On the other hand, when changes like that get made and aren't intuitive, and the way that I know still works, I tend to keep with the way I know. If it takes me 30 seconds to manually set it up, and 10 minutes to find and read the docs on how to do it in NetworkManager, I've lost 9 minutes and 30 seconds.

Whimsically yours,

nyjetshead
10th May 2009, 10:06 PM
You can set a static address through the nm-applet.... it does indeed work!

Right click on the the applet Icon>Edit Connections
Choose your interface >Add
IPv4 Settings tab select connection method manual
Enter your IP address, Mask and DNS info.

The same is true for wireless.

pete_1967
10th May 2009, 11:21 PM
Most useless post ever. Well not really. More like just as useless as every other post with the same tone. If he knew how to develop he would not be here ranting or posting because 'developers don't come here' :P



Do you have problems understanding more than 1 sentence at a time, or do you need pretty pictures instead of boring text to understand what you read?


I am willing to work on this project in order to help!!! Who's with me? Now, how do I start? :-/ I have never participated in Linux development before but I am now willing to start. Anyone know how to get started or have a tutorial for getting involved with OSS development for a Linux dev newbie (where code is shared, how to participate, etc.)?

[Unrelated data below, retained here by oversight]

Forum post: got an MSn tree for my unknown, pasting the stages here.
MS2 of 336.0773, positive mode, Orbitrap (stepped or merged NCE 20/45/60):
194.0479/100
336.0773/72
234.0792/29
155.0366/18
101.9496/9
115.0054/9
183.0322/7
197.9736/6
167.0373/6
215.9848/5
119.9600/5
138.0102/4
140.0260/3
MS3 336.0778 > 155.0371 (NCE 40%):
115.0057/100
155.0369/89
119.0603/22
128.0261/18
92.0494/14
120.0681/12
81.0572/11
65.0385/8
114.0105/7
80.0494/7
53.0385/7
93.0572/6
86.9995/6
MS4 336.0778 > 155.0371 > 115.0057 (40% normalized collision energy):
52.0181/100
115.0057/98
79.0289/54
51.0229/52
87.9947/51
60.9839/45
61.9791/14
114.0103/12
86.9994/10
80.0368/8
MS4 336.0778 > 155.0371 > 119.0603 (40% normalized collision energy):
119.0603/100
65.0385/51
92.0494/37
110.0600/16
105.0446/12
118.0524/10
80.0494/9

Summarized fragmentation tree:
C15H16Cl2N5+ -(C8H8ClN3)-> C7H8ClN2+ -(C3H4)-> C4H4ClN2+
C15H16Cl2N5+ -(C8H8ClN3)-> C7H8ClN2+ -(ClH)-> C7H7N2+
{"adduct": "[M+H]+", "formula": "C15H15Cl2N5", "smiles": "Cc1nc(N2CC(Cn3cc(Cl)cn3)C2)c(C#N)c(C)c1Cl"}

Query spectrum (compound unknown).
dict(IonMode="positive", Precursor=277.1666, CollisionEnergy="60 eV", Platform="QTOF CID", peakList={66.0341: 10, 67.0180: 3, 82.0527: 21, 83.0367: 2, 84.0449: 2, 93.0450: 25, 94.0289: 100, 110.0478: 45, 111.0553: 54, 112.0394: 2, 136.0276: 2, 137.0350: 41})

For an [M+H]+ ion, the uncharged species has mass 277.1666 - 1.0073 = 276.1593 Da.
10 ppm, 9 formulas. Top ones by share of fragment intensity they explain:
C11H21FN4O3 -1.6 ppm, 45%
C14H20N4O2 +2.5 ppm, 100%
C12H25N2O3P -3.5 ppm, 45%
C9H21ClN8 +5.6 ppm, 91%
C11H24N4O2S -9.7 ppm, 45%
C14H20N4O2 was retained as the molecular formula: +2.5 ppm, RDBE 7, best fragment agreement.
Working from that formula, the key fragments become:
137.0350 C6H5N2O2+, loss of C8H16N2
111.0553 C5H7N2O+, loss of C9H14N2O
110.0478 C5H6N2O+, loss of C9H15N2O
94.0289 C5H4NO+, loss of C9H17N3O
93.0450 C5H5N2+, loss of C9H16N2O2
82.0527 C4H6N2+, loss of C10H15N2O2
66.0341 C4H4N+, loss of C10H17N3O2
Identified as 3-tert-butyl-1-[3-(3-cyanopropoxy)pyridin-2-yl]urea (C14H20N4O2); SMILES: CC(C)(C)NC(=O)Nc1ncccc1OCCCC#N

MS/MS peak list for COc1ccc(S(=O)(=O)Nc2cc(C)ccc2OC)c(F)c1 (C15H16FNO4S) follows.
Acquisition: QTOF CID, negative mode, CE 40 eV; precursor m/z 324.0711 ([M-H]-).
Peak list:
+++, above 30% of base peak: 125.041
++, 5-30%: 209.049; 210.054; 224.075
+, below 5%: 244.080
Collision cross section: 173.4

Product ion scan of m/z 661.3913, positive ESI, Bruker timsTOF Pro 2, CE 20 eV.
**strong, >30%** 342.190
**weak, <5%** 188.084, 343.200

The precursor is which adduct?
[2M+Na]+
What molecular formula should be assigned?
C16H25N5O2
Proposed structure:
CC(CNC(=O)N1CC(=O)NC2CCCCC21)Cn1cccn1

hephasteus
10th May 2009, 11:31 PM
All I know is that sttic ip is possible. The people who try it usually don't have the right approach and end up feeling EXACTLY like you do about network manager. It's like it traps you into a network manager haters initiation club. Few avoid it though it is possible.

marko
28th January 2010, 01:31 AM
So set up your router for fixed leases, that way you can use NetworkManager and have fixed IP addresses. I really like doing it that way because then I can also use the laptop in a wireless cafe and the same NetworkManager setup I have at home on a fixed address works there with a random IP.

bob
28th January 2010, 01:38 AM
(moved to Rants, Reviews & Things That Make You Scream) ....yeah, it's a little late, but this has continued to be more of a rant than anything else.

aleph
28th January 2010, 03:40 AM
Everyone knows that a real man uses /sbin/ip (or EMACS) for everything. NetworkManager, system-config-network, or even ifconfig, are all for wimps and n00bs. :D

Evil_Bert
28th January 2010, 03:45 AM
Everyone knows that a real man uses /sbin/ip (or EMACS) for everything. NetworkManager, system-config-network, or even ifconfig, are all for wimps and n00bs. :D
That's luxury, that is. When I were a lad, we had to configure interfaces with machine code ... toggled in with front-panel switches! :)

aleph
28th January 2010, 03:51 AM
That's luxury, that is. When I were a lad, we had to configure interfaces with machine code ... toggled in with front-panel switches! :)

I used to operate a network with packages carried by dead trees, with MTU measured in kilograms, and absolutely no transport control. Networking over some fancy electrons? Sigh, kids these days...

Now get off my lawn^H^H^H^Hpost office!!!1!